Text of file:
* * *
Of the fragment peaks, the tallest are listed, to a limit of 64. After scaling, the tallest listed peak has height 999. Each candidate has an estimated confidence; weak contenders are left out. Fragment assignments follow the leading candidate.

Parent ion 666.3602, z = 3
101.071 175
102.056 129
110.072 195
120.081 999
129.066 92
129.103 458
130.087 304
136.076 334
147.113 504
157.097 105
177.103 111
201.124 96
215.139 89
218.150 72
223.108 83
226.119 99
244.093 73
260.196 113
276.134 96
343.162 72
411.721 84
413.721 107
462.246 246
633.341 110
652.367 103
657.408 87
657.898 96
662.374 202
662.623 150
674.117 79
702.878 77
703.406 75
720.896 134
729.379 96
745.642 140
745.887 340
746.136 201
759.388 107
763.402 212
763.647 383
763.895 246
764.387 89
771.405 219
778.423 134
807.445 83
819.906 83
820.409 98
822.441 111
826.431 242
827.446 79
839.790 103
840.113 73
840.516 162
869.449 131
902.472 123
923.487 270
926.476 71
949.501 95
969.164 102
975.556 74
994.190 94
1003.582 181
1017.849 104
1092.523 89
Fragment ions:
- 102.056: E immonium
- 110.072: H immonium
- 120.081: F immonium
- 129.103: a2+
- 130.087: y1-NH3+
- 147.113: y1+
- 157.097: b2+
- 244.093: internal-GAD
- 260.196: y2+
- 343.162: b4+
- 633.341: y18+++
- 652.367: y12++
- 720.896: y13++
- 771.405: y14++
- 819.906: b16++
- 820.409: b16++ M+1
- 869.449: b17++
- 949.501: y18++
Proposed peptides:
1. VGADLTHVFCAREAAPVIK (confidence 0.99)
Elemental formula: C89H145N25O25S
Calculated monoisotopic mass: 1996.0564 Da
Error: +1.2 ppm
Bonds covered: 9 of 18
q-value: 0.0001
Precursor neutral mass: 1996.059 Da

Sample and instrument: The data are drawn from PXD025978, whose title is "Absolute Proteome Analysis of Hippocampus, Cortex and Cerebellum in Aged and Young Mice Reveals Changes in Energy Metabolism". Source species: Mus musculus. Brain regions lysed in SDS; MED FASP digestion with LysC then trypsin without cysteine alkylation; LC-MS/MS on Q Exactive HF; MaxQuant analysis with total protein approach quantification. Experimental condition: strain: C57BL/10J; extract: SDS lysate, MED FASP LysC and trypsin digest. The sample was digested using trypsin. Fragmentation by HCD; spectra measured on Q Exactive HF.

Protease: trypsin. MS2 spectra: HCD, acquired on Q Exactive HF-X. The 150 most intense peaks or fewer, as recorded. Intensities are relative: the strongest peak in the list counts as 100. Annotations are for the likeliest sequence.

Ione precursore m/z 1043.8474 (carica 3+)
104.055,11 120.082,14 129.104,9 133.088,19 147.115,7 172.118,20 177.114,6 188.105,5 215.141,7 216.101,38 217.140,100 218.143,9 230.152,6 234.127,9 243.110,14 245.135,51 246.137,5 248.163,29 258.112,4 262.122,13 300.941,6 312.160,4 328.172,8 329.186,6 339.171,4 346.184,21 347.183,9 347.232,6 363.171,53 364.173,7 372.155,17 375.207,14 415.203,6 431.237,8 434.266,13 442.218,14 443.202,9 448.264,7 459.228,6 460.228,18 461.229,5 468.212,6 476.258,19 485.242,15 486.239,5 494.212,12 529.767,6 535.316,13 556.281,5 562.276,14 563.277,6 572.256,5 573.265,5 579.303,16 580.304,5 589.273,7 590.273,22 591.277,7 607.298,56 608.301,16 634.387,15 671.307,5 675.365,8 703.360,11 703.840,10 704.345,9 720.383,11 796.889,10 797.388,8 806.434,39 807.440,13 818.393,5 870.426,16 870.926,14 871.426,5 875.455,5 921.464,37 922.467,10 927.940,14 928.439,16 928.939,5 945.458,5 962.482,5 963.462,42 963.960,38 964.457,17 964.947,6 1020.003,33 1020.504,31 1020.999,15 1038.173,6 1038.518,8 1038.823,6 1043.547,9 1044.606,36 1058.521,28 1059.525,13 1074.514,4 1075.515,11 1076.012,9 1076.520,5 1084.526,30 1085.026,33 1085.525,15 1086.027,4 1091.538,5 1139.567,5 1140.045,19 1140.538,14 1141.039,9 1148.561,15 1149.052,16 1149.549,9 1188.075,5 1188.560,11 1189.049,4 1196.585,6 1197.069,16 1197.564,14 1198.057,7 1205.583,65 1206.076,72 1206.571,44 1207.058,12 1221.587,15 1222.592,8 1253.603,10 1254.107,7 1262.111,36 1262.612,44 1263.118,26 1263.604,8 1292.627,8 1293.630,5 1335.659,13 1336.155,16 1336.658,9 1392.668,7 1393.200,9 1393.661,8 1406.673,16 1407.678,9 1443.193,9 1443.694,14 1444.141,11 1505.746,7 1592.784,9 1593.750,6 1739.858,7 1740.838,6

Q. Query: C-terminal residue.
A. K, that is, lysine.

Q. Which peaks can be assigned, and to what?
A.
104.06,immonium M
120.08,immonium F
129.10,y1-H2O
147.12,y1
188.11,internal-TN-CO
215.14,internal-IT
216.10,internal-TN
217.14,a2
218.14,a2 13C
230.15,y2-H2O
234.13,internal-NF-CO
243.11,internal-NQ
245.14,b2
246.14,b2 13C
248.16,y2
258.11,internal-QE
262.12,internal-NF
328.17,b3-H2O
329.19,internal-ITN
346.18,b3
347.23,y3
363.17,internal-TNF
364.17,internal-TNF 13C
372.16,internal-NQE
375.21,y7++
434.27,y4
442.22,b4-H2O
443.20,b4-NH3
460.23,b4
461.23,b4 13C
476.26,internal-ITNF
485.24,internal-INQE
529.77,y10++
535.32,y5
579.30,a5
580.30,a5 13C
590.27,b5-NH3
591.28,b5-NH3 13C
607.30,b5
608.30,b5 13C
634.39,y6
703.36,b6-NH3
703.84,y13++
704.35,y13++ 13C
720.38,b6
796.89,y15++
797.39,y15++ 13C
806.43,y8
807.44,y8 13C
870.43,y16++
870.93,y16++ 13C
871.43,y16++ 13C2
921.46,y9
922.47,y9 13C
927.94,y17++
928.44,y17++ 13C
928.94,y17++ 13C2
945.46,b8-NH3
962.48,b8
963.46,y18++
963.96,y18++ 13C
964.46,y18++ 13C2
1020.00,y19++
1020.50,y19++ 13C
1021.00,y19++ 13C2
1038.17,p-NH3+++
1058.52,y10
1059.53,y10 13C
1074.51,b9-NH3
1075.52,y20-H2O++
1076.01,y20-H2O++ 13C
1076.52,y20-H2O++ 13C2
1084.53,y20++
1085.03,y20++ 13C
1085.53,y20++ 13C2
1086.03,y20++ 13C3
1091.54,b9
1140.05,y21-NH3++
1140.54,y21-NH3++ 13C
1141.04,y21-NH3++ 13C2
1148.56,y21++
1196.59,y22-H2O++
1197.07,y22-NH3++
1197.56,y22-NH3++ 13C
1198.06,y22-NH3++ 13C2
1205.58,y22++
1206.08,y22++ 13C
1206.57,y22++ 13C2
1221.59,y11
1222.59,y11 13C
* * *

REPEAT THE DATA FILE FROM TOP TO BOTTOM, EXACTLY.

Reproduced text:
Of the fragment peaks, the tallest are listed, to a limit of 64. After scaling, the tallest listed peak has height 999. Each candidate has an estimated confidence; weak contenders are left out. Fragment assignments follow the leading candidate.

Parent ion 666.3602, z = 3
101.071 175
102.056 129
110.072 195
120.081 999
129.066 92
129.103 458
130.087 304
136.076 334
147.113 504
157.097 105
177.103 111
201.124 96
215.139 89
218.150 72
223.108 83
226.119 99
244.093 73
260.196 113
276.134 96
343.162 72
411.721 84
413.721 107
462.246 246
633.341 110
652.367 103
657.408 87
657.898 96
662.374 202
662.623 150
674.117 79
702.878 77
703.406 75
720.896 134
729.379 96
745.642 140
745.887 340
746.136 201
759.388 107
763.402 212
763.647 383
763.895 246
764.387 89
771.405 219
778.423 134
807.445 83
819.906 83
820.409 98
822.441 111
826.431 242
827.446 79
839.790 103
840.113 73
840.516 162
869.449 131
902.472 123
923.487 270
926.476 71
949.501 95
969.164 102
975.556 74
994.190 94
1003.582 181
1017.849 104
1092.523 89
Fragment ions:
- 102.056: E immonium
- 110.072: H immonium
- 120.081: F immonium
- 129.103: a2+
- 130.087: y1-NH3+
- 147.113: y1+
- 157.097: b2+
- 244.093: internal-GAD
- 260.196: y2+
- 343.162: b4+
- 633.341: y18+++
- 652.367: y12++
- 720.896: y13++
- 771.405: y14++
- 819.906: b16++
- 820.409: b16++ M+1
- 869.449: b17++
- 949.501: y18++
Proposed peptides:
1. VGADLTHVFCAREAAPVIK (confidence 0.99)
Elemental formula: C89H145N25O25S
Calculated monoisotopic mass: 1996.0564 Da
Error: +1.2 ppm
Bonds covered: 9 of 18
q-value: 0.0001
Precursor neutral mass: 1996.059 Da

Sample and instrument: The data are drawn from PXD025978, whose title is "Absolute Proteome Analysis of Hippocampus, Cortex and Cerebellum in Aged and Young Mice Reveals Changes in Energy Metabolism". Source species: Mus musculus. Brain regions lysed in SDS; MED FASP digestion with LysC then trypsin without cysteine alkylation; LC-MS/MS on Q Exactive HF; MaxQuant analysis with total protein approach quantification. Experimental condition: strain: C57BL/10J; extract: SDS lysate, MED FASP LysC and trypsin digest. The sample was digested using trypsin. Fragmentation by HCD; spectra measured on Q Exactive HF.

Protease: trypsin. MS2 spectra: HCD, acquired on Q Exactive HF-X. The 150 most intense peaks or fewer, as recorded. Intensities are relative: the strongest peak in the list counts as 100. Annotations are for the likeliest sequence.

Ione precursore m/z 1043.8474 (carica 3+)
104.055,11 120.082,14 129.104,9 133.088,19 147.115,7 172.118,20 177.114,6 188.105,5 215.141,7 216.101,38 217.140,100 218.143,9 230.152,6 234.127,9 243.110,14 245.135,51 246.137,5 248.163,29 258.112,4 262.122,13 300.941,6 312.160,4 328.172,8 329.186,6 339.171,4 346.184,21 347.183,9 347.232,6 363.171,53 364.173,7 372.155,17 375.207,14 415.203,6 431.237,8 434.266,13 442.218,14 443.202,9 448.264,7 459.228,6 460.228,18 461.229,5 468.212,6 476.258,19 485.242,15 486.239,5 494.212,12 529.767,6 535.316,13 556.281,5 562.276,14 563.277,6 572.256,5 573.265,5 579.303,16 580.304,5 589.273,7 590.273,22 591.277,7 607.298,56 608.301,16 634.387,15 671.307,5 675.365,8 703.360,11 703.840,10 704.345,9 720.383,11 796.889,10 797.388,8 806.434,39 807.440,13 818.393,5 870.426,16 870.926,14 871.426,5 875.455,5 921.464,37 922.467,10 927.940,14 928.439,16 928.939,5 945.458,5 962.482,5 963.462,42 963.960,38 964.457,17 964.947,6 1020.003,33 1020.504,31 1020.999,15 1038.173,6 1038.518,8 1038.823,6 1043.547,9 1044.606,36 1058.521,28 1059.525,13 1074.514,4 1075.515,11 1076.012,9 1076.520,5 1084.526,30 1085.026,33 1085.525,15 1086.027,4 1091.538,5 1139.567,5 1140.045,19 1140.538,14 1141.039,9 1148.561,15 1149.052,16 1149.549,9 1188.075,5 1188.560,11 1189.049,4 1196.585,6 1197.069,16 1197.564,14 1198.057,7 1205.583,65 1206.076,72 1206.571,44 1207.058,12 1221.587,15 1222.592,8 1253.603,10 1254.107,7 1262.111,36 1262.612,44 1263.118,26 1263.604,8 1292.627,8 1293.630,5 1335.659,13 1336.155,16 1336.658,9 1392.668,7 1393.200,9 1393.661,8 1406.673,16 1407.678,9 1443.193,9 1443.694,14 1444.141,11 1505.746,7 1592.784,9 1593.750,6 1739.858,7 1740.838,6

Q. Query: C-terminal residue.
A. K, that is, lysine.

Q. Which peaks can be assigned, and to what?
A.
104.06,immonium M
120.08,immonium F
129.10,y1-H2O
147.12,y1
188.11,internal-TN-CO
215.14,internal-IT
216.10,internal-TN
217.14,a2
218.14,a2 13C
230.15,y2-H2O
234.13,internal-NF-CO
243.11,internal-NQ
245.14,b2
246.14,b2 13C
248.16,y2
258.11,internal-QE
262.12,internal-NF
328.17,b3-H2O
329.19,internal-ITN
346.18,b3
347.23,y3
363.17,internal-TNF
364.17,internal-TNF 13C
372.16,internal-NQE
375.21,y7++
434.27,y4
442.22,b4-H2O
443.20,b4-NH3
460.23,b4
461.23,b4 13C
476.26,internal-ITNF
485.24,internal-INQE
529.77,y10++
535.32,y5
579.30,a5
580.30,a5 13C
590.27,b5-NH3
591.28,b5-NH3 13C
607.30,b5
608.30,b5 13C
634.39,y6
703.36,b6-NH3
703.84,y13++
704.35,y13++ 13C
720.38,b6
796.89,y15++
797.39,y15++ 13C
806.43,y8
807.44,y8 13C
870.43,y16++
870.93,y16++ 13C
871.43,y16++ 13C2
921.46,y9
922.47,y9 13C
927.94,y17++
928.44,y17++ 13C
928.94,y17++ 13C2
945.46,b8-NH3
962.48,b8
963.46,y18++
963.96,y18++ 13C
964.46,y18++ 13C2
1020.00,y19++
1020.50,y19++ 13C
1021.00,y19++ 13C2
1038.17,p-NH3+++
1058.52,y10
1059.53,y10 13C
1074.51,b9-NH3
1075.52,y20-H2O++
1076.01,y20-H2O++ 13C
1076.52,y20-H2O++ 13C2
1084.53,y20++
1085.03,y20++ 13C
1085.53,y20++ 13C2
1086.03,y20++ 13C3
1091.54,b9
1140.05,y21-NH3++
1140.54,y21-NH3++ 13C
1141.04,y21-NH3++ 13C2
1148.56,y21++
1196.59,y22-H2O++
1197.07,y22-NH3++
1197.56,y22-NH3++ 13C
1198.06,y22-NH3++ 13C2
1205.58,y22++
1206.08,y22++ 13C
1206.57,y22++ 13C2
1221.59,y11
1222.59,y11 13C